See the six Islington buildings which won an architectural award
- Credit: Oskar Proctor
Six architectural projects in Islington have won a 2021 RIBA London Award, ranging from three office blocks to a lock keeper's cottage.
The 46 winning designs in the whole of London were selected by a expert jury, who visited all 77 shortlisted projects.
Regional jury chair, Alfonso Padro, said of this year’s award winners: “The shortlisted projects were of exceptional quality and generated much debate amongst the expert panellists which in part focused upon sustainability and looking ahead to the creation of local community cohesion.
"The challenges of the past year required the judging panel to be creative with their deliberations and entailed several meetings to ensure projects were debated thoroughly and fairly.
"This is testament to the judging panel’s commitment to the process and to showcasing the UK’s best talent on a global stage.”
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All of the winners from London will now be considered for a national award in recognition of their architectural excellence, which will be announced on September 9.
Lock Keeper’s Cottage, Regent's Canal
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The refurbishment of a lock keeper’s cottage on the Regent’s Canal is one of Islington's six award-winning architectural projects.
The client’s brief to Sanchez Benton architects was to design a home that would harness the existing qualities of the site such as the views of weeping willows and its frontage to the canal.
A sustainability-conscious approach led the decision to upgrade the existing shell of the house rather than demolish and rebuild.
"Overall, the project is by turns stimulating, engaging and delightful for its owners and passers-by, making a significant contribution to its immediate environment," said the judges in a statement.
'Wooden Roof', Islington
Wooden Roof has taken the addition of a conservatory to a residential home in Islington to a new level of sophistication and elegance, thought the judges.
Tsuruta Architects' extension has been set partially below ground level to comply with listed building regulations.
"Clear constraints imposed by its grade II listing – limits on the overall height and the need to remain subservient to the main building – has prompted a bespoke contemporary solution that utilises digital manufacturing techniques," The judges said in a statement.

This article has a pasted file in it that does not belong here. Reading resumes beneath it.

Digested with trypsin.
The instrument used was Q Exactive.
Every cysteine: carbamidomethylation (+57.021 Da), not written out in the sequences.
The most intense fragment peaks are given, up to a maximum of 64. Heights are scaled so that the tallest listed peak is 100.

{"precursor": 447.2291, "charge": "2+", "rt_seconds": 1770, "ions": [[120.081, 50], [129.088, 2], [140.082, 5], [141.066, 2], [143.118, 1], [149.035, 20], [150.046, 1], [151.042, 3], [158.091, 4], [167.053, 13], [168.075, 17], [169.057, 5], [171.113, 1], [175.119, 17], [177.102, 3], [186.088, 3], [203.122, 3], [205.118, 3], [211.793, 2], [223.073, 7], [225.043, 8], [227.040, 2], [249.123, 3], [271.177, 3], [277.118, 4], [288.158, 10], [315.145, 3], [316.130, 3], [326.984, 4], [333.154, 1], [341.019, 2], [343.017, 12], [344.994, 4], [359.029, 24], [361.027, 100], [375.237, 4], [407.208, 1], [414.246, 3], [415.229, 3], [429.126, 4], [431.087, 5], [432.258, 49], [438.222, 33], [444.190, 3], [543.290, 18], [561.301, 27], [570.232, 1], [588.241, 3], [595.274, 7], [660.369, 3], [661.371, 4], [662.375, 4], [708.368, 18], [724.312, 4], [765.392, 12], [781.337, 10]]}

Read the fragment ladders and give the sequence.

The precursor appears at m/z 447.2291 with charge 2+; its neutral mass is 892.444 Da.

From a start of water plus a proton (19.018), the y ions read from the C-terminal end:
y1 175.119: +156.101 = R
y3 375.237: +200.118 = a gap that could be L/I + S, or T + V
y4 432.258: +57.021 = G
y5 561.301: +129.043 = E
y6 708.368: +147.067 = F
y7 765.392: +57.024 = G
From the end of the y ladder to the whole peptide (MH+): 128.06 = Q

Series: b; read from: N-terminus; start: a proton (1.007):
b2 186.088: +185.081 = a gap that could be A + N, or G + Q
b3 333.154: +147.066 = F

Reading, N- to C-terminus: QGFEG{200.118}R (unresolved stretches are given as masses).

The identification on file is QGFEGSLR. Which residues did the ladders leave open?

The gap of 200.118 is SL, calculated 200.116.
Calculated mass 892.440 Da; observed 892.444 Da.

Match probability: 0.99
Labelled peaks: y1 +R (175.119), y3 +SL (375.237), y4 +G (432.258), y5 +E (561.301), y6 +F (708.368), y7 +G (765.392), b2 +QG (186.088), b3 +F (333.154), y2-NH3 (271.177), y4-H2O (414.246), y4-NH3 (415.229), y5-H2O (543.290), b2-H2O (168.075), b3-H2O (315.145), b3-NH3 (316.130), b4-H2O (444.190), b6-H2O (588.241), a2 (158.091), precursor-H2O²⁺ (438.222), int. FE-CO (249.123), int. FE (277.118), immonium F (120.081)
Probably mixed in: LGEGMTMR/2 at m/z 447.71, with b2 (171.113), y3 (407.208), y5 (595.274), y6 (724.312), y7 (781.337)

"The result is a uniquely crafted timber structure that draws on valuable lessons from traditional Japanese joinery.
"Although it adds visual balance, clarity and beauty to the listed house, it does so in a way that facilitates domestic life."
The judges have put the project forward for the national ‘Small Project’ award.
The Ray, Farringdon
The Ray in Farringdon Road is a vast, bright and fresh contemporary office building designed by Allford Hall Monaghan Morris architects.
"Strong horizontal banding that indicates the scale of the building within is balanced by vertical brick panelling constructed of many different bonds, colours and textures," said RIBA judges.
"Like all great architecture, its interior speaks directly to its exterior: natural connection to the public realm, access to greenery, and a playful use of bricks that roots the building in this characterful part of London."
160 Old Street
The former Royal Mail building at 160 Old Street has been transformed into a contemporary office building by Orms architects.
"It is a confident and appropriately understated addition to this architecturally eclectic part of the city," said RIBA judges.
"The decisions to retain the structure, minimize applied internal finishes, and model the operational energy accurately are applauded.
"Coupled with the careful detailing of the façade and the active, public-facing pavilion, the final result is surely an exemplar of refurbishment for the long-term that others should follow."
Apartment Block, Clerkenwell
Apartment Block was a project to refurbish a two-storey flat, which Coffrey Architects went on to cover with 30,000 wooden blocks.
"It cleverly exposes the envelope of what were previously school classrooms in order to effectively retain the original building’s volumetric and material qualities," said judges.
"The openness of the double-height living spaces and light flooding in through the retained windows gives a strong sense of the building’s history.
"Indeed, all the spaces can be manipulated with a series of ingenious sliding screens made of timber, reminiscent of the translucent shoji and solid fusuma screens found in historic Japanese residences."
York House, Pentonville Road
York House, a business centre in Pentonville Road designed by dMFK Architects, is an "exemplary reinterpretation of an anonymous commercial building through refurbishment and extension", RIBA judges concluded.
"Pentonville Road is a busy one-way street between Islington and Kings Cross, a challenging location when it comes to attracting tenants.
"The architects have more than met this challenge by successfully creating a meticulously detailed and structurally intriguing project that raises the bar for the reuse of unloved buildings."